Bri Castellini: It’s Not About Belief – @brisownworld

by Bri Castellini

I think as liberals, especially liberals who are well-educated about discourse and rhetoric and identity who could be considered the “intellectual elite”, we often get the idea into our heads that if we just won the argument, those who disagree with us will finally come around. I can cite endless clips from comedy and straightforward news programs alike where a liberal reporter or correspondent interviews people on the street with simple questions designed to make them think about their preconceived notions differently. Like most viewers of these programs, I held my breath waiting for just one interview subject to notice how absurd they’re being. Spoiler alert: it neverever works. And so we all feel superior and smug and work on new thought experiments to try again. But in watching the endless and yet also far too brief Supreme Court hearings these past few weeks, I remembered that that’s not how it works. It’s not that these powerful men don’t believe Dr. Ford. Even if the FBI investigation had been allowed to run its full course, the decision makers wouldn’t be any more or less convinced. It’s not about belief. They just don’t care.

People who voted for Trump were not unaware of his history, or his hateful rhetoric, or the disgusting way he speaks to and about women. They didn’t care. There are lots of other reasons they voted for him, but it comes down to the fact that they cared about someone with enough boxes checked in favor of their beliefs being in power. And yet during the election liberals pretended that if we could just show those voters what an awful man he was, we could swing them back to reality. But it wasn’t that we just hadn’t showed them the right news clip or the right audio clip or the right densely-cited thesis on all the ways Donald Trump being in power is the most toxic thing we could do to ourselves. They. Don’t. Care.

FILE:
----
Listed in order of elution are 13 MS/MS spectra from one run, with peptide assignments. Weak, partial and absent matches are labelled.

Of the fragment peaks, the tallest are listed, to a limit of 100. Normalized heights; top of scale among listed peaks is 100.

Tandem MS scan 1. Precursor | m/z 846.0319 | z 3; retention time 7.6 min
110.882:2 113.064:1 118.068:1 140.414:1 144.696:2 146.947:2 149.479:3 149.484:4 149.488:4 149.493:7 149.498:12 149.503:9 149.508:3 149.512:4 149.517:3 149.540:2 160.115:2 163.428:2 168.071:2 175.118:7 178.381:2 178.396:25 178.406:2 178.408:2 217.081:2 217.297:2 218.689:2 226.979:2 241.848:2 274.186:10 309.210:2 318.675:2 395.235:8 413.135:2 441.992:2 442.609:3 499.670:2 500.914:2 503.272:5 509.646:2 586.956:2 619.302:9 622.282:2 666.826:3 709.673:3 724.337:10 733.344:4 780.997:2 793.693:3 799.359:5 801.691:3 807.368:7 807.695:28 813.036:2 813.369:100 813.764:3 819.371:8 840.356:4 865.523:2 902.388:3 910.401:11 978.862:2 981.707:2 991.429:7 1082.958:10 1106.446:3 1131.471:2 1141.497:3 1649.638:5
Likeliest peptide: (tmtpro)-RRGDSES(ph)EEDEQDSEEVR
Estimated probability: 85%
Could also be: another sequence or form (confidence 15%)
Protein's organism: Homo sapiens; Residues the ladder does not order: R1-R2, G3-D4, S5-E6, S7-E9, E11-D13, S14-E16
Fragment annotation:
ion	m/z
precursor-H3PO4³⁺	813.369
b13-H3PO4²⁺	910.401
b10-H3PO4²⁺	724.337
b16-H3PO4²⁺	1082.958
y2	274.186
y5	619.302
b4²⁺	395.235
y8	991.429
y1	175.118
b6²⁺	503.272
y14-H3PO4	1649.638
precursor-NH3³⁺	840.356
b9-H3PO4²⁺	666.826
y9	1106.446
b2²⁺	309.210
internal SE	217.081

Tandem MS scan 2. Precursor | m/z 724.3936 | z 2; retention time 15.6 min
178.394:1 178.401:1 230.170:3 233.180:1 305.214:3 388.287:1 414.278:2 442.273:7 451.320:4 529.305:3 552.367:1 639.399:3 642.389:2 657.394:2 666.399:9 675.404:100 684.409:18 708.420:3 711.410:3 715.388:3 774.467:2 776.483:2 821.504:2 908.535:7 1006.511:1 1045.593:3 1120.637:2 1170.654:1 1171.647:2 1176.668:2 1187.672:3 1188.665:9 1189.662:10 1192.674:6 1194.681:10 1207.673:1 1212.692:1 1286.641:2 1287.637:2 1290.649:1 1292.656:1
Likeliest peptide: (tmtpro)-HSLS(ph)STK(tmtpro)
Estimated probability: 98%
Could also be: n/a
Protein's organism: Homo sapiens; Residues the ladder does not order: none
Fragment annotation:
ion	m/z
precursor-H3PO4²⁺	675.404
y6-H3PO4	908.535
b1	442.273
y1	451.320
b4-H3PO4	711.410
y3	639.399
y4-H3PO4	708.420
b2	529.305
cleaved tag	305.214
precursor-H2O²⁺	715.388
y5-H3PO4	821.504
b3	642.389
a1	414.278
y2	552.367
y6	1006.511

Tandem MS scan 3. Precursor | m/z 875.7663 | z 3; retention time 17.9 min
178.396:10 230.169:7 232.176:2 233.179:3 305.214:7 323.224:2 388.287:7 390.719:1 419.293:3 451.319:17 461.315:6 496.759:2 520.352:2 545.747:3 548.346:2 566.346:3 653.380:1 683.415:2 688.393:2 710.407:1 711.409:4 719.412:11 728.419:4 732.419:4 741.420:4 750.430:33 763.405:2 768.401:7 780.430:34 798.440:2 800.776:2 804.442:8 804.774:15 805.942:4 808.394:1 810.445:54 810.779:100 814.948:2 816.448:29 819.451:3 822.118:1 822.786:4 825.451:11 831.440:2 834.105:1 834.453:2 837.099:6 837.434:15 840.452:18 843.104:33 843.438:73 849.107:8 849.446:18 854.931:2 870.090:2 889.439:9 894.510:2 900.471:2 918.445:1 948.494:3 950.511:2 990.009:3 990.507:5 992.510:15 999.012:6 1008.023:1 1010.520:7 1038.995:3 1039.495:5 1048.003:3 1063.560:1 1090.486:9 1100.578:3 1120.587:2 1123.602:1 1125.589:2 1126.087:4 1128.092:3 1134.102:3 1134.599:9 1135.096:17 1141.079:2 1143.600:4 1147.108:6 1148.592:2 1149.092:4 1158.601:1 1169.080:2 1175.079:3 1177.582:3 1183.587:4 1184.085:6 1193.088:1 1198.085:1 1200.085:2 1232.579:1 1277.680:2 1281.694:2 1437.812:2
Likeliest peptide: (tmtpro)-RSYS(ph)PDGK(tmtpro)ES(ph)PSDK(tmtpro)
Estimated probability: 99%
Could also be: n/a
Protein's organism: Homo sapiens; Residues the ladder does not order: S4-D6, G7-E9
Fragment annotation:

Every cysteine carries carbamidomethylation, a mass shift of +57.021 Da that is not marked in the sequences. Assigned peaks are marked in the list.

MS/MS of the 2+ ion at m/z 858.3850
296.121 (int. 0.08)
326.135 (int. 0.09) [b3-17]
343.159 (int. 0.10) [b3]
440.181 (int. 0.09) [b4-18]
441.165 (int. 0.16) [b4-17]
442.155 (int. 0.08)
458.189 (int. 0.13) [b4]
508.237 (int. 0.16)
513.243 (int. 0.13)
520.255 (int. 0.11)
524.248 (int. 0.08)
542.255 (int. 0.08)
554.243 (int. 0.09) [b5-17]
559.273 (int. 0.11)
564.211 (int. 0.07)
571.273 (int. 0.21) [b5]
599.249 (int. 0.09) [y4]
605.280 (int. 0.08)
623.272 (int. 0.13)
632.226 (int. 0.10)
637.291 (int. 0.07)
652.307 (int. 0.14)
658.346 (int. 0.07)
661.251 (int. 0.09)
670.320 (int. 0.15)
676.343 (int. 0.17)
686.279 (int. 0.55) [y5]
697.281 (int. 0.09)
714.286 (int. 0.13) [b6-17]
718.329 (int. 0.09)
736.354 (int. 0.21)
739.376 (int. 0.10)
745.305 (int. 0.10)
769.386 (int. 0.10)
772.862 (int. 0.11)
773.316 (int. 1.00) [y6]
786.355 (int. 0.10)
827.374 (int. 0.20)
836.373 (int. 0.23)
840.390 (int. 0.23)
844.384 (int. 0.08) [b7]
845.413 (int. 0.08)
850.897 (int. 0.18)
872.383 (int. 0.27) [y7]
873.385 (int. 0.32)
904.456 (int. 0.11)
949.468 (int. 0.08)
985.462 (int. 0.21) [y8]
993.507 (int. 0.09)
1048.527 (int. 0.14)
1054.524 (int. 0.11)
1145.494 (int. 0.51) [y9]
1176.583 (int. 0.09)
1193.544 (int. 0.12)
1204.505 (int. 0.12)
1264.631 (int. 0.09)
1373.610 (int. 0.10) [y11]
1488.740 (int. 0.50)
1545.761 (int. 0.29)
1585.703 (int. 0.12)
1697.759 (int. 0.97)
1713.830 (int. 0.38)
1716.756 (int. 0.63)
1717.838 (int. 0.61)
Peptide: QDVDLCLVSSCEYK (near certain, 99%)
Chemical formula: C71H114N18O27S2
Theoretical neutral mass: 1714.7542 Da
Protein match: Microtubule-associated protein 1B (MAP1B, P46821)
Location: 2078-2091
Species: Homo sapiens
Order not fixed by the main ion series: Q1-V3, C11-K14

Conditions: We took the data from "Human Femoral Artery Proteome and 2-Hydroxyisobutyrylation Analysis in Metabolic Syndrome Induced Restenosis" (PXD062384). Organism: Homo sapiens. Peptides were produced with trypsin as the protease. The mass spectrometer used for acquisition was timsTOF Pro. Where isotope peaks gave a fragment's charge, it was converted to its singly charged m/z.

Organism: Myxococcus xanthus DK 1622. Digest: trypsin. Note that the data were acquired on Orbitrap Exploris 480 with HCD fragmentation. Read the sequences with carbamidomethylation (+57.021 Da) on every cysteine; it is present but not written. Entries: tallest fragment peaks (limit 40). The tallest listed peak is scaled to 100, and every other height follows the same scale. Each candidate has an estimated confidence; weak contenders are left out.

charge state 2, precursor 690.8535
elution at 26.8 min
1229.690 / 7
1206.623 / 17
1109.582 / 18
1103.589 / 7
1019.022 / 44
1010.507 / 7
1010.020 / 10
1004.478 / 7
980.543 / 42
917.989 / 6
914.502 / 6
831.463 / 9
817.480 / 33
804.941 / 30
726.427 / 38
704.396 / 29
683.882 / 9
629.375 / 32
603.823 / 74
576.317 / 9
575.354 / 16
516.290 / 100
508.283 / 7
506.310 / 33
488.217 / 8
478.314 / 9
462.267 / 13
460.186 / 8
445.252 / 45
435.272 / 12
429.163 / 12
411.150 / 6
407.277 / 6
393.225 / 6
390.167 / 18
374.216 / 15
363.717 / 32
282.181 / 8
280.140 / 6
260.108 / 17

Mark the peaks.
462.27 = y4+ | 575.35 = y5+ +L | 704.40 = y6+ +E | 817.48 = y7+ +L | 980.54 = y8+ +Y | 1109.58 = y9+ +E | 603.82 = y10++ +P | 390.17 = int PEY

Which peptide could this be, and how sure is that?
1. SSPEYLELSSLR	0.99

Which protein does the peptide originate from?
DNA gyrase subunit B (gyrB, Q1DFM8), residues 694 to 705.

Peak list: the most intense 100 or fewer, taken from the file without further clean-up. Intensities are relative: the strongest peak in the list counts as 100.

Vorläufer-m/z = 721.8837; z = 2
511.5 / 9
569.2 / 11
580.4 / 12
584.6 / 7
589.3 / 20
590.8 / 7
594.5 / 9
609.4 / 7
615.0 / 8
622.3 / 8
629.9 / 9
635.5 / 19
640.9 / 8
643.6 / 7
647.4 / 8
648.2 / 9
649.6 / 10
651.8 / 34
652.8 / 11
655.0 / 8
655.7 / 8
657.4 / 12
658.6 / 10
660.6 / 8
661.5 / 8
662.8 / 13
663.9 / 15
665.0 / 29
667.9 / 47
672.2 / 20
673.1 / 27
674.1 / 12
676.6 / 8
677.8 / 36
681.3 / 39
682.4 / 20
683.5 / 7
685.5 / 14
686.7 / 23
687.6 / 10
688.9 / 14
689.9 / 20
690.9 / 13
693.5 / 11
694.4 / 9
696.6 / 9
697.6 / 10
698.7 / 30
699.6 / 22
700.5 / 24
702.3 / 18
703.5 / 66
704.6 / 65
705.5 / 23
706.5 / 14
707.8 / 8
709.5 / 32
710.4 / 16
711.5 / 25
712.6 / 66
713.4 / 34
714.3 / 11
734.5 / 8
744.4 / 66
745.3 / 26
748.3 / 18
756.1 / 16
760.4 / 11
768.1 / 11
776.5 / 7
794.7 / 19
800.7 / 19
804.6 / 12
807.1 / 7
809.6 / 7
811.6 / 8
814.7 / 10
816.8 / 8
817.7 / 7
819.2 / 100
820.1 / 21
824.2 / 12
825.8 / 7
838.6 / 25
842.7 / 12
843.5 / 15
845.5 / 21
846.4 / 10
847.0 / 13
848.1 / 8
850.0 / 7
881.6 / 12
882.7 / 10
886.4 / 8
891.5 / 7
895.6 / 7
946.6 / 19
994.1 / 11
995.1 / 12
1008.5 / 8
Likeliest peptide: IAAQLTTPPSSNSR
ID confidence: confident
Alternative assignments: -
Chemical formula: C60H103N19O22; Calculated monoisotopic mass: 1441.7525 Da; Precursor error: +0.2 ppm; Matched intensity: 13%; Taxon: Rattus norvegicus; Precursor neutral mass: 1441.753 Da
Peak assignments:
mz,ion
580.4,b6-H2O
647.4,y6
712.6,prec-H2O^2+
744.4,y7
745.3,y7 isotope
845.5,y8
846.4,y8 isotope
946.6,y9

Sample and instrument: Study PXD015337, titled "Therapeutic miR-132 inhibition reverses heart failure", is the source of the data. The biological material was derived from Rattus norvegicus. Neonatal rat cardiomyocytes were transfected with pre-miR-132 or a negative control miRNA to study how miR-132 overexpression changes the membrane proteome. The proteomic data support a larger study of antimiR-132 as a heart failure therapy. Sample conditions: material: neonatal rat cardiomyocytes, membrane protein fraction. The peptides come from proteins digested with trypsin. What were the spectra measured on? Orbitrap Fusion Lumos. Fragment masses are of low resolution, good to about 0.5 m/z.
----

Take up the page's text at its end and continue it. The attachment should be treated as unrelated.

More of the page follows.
And that’s terrifying. And makes me, clutching my degrees and my 6 years in competitive public speaking, feel absolutely powerless and unprepared. How do you combat hate if not with logic? How do you convince the hearts and minds of half the voting public that Russia influencing our elections and perpetuating hate crimes at the Mexican border are not “better than having a Democrat in the presidency” without a well reasoned argument?

One of the most interesting and alternatively most upsetting articles I’ve ever read and then kept bookmarked for occasions such as these is the one about Derek Black, a boy raised in white supremacy who over the course of several years was convinced that maybe people of other colors and backgrounds weren’t so bad after all. That article details how a group of Black’s college peers took him under their wing to slowly but surely get him to a place where he wasn’t just convinced that white people weren’t inherently better, but he cared that they weren’t. That’s the interesting part. The upsetting part is that obviously that’s not a replicable strategy for half the voting public. And it’s all well and good to feel like changing one person’s mind is something we should all strive for, that means nothing when half the voting public elected a man who in public stated an alleged child molestor was better for public office than a Democrat.

I don’t have a nuanced take on all this. I don’t have a solution. I do think it’s worth us all recognizing that the better argument doesn’t win. Power does. And I don’t know how to change that. I don’t know how to look someone who doesn’t care about rape culture in the eyes and say anything that will change his (of course it’s a “his”) mind. I Don’t Know How To Explain To You That You Should Care About Other People. I don’t know how to do anything but argue and present arguments and do research and present thought experiments with obvious answers that apparently don’t mean anything.

For whatever it’s worth, the image on this post is one I took when I attended a McCain/Palin rally with a press pass for my High School newspaper. Palin mentioned “Joe The Plumber” 11 more times than she did the economy. What a thing to be nostalgic for.